The Original Trio reunite for a very fun-filled podcast. The Carolina Hurricanes were sold, Jaromir Jagr is soon to be unsigned, All-Star Rosters were scrutinized, US and Canada men’s national teams were analyzed and more in this action packed episode. #HealthBeforeHockey
Nick and Connor discuss the hullabaloo regarding the fallout of the Ottawa Senators and whether or not they should trade Erik Karlsson (thereby tanking and rebuilding). A quick look around California reveals contenders and pretenders, while All-Star talent and rookies are also reviewed.
Nick and Connor recap the 2017 SAP NHL Global Series, talk transactions and go long about the Boston Bruins. Additionally, the guys discussed the Radko Gudas incident and never actually say how much time he should be sitting out for his shenanigans.
The Down the Frozen River crew takes a look at the impact of the 2016 All Star Game, John Scott, Connor McDavid, and NHL.com’s rebrand. Oh, and, Nick totally meant John Tavares when he said Jonathan Toews early in the podcast. Stay tuned for more next week, but until then, hear what they have to say about the latest news and notes from around the NHL in this week’s #DTFRPodcast.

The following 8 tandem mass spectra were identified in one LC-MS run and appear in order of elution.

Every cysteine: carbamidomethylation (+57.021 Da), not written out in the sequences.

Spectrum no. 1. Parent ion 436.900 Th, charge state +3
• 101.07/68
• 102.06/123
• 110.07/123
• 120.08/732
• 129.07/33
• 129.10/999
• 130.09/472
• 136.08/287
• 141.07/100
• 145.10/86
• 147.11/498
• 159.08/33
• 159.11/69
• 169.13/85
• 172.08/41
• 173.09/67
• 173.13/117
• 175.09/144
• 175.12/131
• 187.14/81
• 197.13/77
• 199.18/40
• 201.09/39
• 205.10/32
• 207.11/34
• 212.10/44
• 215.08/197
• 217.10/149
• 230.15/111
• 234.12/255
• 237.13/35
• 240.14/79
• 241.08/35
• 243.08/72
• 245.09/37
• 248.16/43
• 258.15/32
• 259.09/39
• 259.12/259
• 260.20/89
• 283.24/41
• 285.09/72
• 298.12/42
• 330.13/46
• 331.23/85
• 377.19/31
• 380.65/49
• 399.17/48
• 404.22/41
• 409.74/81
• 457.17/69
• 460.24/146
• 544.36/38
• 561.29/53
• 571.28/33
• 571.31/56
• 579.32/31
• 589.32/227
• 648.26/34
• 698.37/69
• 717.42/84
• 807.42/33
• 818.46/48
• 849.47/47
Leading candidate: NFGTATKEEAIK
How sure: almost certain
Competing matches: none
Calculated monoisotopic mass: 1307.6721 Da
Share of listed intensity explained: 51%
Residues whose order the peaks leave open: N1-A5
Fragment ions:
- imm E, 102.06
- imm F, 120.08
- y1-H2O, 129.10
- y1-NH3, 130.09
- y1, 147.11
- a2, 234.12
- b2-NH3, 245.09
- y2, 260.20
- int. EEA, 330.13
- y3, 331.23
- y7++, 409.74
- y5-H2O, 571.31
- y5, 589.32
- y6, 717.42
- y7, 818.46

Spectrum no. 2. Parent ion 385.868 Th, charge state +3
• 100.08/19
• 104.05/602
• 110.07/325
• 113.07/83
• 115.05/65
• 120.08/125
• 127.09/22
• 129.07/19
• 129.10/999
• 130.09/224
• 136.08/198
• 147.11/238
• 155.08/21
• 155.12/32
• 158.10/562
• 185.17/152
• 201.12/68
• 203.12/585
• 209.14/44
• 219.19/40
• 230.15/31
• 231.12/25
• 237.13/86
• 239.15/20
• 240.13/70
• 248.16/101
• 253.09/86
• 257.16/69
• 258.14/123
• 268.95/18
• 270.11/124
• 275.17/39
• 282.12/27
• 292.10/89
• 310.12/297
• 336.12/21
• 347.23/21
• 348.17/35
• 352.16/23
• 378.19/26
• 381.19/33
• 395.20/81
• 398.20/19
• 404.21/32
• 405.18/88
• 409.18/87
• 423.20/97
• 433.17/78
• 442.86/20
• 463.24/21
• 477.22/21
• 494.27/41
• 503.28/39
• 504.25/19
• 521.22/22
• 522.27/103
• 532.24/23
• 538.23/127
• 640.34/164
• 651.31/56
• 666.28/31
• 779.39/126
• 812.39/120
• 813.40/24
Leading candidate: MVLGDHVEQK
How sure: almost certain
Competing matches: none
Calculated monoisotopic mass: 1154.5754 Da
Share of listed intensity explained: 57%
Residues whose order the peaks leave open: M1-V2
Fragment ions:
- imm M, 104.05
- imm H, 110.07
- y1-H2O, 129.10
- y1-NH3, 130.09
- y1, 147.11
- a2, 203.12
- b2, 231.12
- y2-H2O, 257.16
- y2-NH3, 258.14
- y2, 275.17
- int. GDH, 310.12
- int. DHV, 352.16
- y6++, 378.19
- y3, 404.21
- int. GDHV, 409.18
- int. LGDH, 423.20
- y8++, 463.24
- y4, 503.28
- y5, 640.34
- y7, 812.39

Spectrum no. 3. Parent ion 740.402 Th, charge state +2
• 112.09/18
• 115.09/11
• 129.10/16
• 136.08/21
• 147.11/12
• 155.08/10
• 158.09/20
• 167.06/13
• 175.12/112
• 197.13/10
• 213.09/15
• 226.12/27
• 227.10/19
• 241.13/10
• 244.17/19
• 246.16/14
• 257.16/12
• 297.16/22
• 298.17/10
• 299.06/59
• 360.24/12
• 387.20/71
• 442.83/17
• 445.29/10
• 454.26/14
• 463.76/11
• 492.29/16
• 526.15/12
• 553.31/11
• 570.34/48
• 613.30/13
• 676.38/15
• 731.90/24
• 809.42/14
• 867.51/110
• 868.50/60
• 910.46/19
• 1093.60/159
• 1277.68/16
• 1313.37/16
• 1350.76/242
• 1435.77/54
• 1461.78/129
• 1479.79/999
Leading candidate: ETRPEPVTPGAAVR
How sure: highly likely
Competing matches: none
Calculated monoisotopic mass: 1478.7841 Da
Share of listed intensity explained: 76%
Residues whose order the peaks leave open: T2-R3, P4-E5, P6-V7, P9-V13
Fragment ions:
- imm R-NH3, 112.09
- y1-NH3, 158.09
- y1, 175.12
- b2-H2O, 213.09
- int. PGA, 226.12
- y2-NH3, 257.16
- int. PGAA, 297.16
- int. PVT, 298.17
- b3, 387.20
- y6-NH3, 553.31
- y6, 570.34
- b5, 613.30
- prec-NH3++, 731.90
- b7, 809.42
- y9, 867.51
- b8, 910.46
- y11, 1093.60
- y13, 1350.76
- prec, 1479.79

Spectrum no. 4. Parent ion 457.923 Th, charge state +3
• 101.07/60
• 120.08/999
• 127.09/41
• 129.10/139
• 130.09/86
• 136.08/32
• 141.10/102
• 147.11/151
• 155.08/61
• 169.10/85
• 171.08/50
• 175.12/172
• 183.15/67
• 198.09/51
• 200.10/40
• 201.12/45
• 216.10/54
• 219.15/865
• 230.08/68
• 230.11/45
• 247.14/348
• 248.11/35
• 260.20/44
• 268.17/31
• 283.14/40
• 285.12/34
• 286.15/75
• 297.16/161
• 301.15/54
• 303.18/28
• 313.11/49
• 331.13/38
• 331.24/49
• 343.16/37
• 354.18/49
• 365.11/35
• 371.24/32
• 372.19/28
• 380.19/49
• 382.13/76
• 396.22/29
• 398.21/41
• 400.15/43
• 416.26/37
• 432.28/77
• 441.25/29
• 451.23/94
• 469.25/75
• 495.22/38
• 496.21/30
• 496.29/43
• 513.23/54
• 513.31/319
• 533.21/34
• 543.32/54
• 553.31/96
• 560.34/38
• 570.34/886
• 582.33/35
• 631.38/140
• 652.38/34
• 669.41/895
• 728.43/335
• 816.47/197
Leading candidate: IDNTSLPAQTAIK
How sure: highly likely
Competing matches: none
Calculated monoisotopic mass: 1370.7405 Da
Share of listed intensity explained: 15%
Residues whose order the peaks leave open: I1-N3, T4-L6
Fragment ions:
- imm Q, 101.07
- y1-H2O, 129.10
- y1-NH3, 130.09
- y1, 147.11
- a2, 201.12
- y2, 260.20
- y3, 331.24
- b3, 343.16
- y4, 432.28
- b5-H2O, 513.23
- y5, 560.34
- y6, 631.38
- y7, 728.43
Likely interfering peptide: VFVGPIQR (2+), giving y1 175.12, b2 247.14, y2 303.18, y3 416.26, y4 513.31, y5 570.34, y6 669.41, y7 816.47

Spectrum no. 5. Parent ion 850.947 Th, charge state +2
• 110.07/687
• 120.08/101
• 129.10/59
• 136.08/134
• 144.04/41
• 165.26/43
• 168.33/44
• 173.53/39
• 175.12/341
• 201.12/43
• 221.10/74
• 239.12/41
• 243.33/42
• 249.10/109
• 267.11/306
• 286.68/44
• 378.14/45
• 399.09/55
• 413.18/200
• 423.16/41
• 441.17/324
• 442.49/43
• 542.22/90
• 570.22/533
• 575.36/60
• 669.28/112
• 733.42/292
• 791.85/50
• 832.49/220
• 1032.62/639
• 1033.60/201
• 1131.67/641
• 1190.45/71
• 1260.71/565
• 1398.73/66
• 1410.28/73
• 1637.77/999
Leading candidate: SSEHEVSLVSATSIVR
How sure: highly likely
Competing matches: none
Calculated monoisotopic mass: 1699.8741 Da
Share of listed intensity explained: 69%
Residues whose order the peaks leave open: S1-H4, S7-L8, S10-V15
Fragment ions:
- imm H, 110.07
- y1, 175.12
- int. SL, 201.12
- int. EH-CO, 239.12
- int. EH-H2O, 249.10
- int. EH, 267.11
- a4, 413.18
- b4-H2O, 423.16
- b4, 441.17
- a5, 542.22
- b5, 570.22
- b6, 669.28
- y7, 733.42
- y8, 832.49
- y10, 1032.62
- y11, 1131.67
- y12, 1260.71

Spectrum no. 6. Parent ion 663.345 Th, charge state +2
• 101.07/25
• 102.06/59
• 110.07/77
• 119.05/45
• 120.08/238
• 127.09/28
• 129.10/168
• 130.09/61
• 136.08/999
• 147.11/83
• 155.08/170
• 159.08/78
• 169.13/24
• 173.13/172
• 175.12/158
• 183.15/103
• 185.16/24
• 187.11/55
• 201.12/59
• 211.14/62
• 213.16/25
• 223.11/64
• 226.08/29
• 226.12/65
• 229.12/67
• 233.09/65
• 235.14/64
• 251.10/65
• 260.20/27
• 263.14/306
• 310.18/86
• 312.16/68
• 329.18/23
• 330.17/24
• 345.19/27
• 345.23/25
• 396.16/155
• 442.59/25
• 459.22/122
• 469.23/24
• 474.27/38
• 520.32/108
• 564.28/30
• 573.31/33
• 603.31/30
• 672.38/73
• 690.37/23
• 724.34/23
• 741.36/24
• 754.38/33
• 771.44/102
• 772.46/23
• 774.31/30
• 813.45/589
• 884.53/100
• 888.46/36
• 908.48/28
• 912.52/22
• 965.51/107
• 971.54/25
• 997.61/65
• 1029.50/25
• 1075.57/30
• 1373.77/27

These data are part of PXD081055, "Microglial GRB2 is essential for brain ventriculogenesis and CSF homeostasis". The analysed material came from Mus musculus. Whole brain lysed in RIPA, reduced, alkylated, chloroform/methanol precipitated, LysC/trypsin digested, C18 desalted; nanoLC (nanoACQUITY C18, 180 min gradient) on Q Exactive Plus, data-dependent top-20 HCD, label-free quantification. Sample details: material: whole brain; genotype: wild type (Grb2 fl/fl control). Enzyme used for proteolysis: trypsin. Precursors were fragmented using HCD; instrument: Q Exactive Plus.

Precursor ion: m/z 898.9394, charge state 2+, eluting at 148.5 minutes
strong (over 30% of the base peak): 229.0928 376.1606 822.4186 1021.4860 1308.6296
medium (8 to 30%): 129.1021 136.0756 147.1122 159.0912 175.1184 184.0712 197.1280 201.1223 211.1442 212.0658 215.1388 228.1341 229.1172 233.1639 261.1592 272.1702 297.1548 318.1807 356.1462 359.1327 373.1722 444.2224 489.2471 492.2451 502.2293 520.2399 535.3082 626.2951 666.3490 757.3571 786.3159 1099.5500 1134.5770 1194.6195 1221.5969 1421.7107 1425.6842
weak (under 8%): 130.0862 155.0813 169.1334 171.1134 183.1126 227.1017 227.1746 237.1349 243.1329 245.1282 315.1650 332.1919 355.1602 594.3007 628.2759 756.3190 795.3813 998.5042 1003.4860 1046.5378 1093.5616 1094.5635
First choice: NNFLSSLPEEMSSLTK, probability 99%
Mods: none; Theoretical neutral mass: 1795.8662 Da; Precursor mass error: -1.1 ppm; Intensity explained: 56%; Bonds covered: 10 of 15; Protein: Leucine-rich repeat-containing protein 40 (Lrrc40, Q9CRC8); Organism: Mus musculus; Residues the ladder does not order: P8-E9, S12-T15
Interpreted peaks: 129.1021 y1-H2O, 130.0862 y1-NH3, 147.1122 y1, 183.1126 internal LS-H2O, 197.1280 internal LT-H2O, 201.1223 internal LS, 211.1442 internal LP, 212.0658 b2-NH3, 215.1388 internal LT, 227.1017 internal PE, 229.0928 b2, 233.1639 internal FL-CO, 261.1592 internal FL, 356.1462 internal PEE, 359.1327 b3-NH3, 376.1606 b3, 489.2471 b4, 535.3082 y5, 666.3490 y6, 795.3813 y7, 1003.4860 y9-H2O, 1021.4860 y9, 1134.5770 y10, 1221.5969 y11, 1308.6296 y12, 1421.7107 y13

Granted, I’m always excited to watch a game and for new seasons to begin, but am I not the only one who is excited for this offseason? The high quality playing talent might not be on the market, but just about everything else will be and this is great for people like me that like to talk about all aspects of hockey. Plus it gives me something to write about and things to consider discussing in future podcasts, but that’s beside the point.
Second Round Bore
Yes last second goals are exciting; no 2-0 and 3-0 series leads for everyone are not. (Okay fine, I know that Calgary finally decided to make things interesting, for now and technically the Rangers and Capitals series is now going to a Game 6, but for the lack of a better part, things have been one sided across the Second Round of the 2015 Stanley Cup Playoffs).
Anaheim has been a dominant force in the Ducks versus Flames series. The Capitals and Rangers have had low scoring games that have shown puck possession domination and lots of zone time for Washington. Tampa Bay nearly blew Montreal out of the water and for God’s sake, Chicago went all Chicago on the Minnesota Wild and swept them.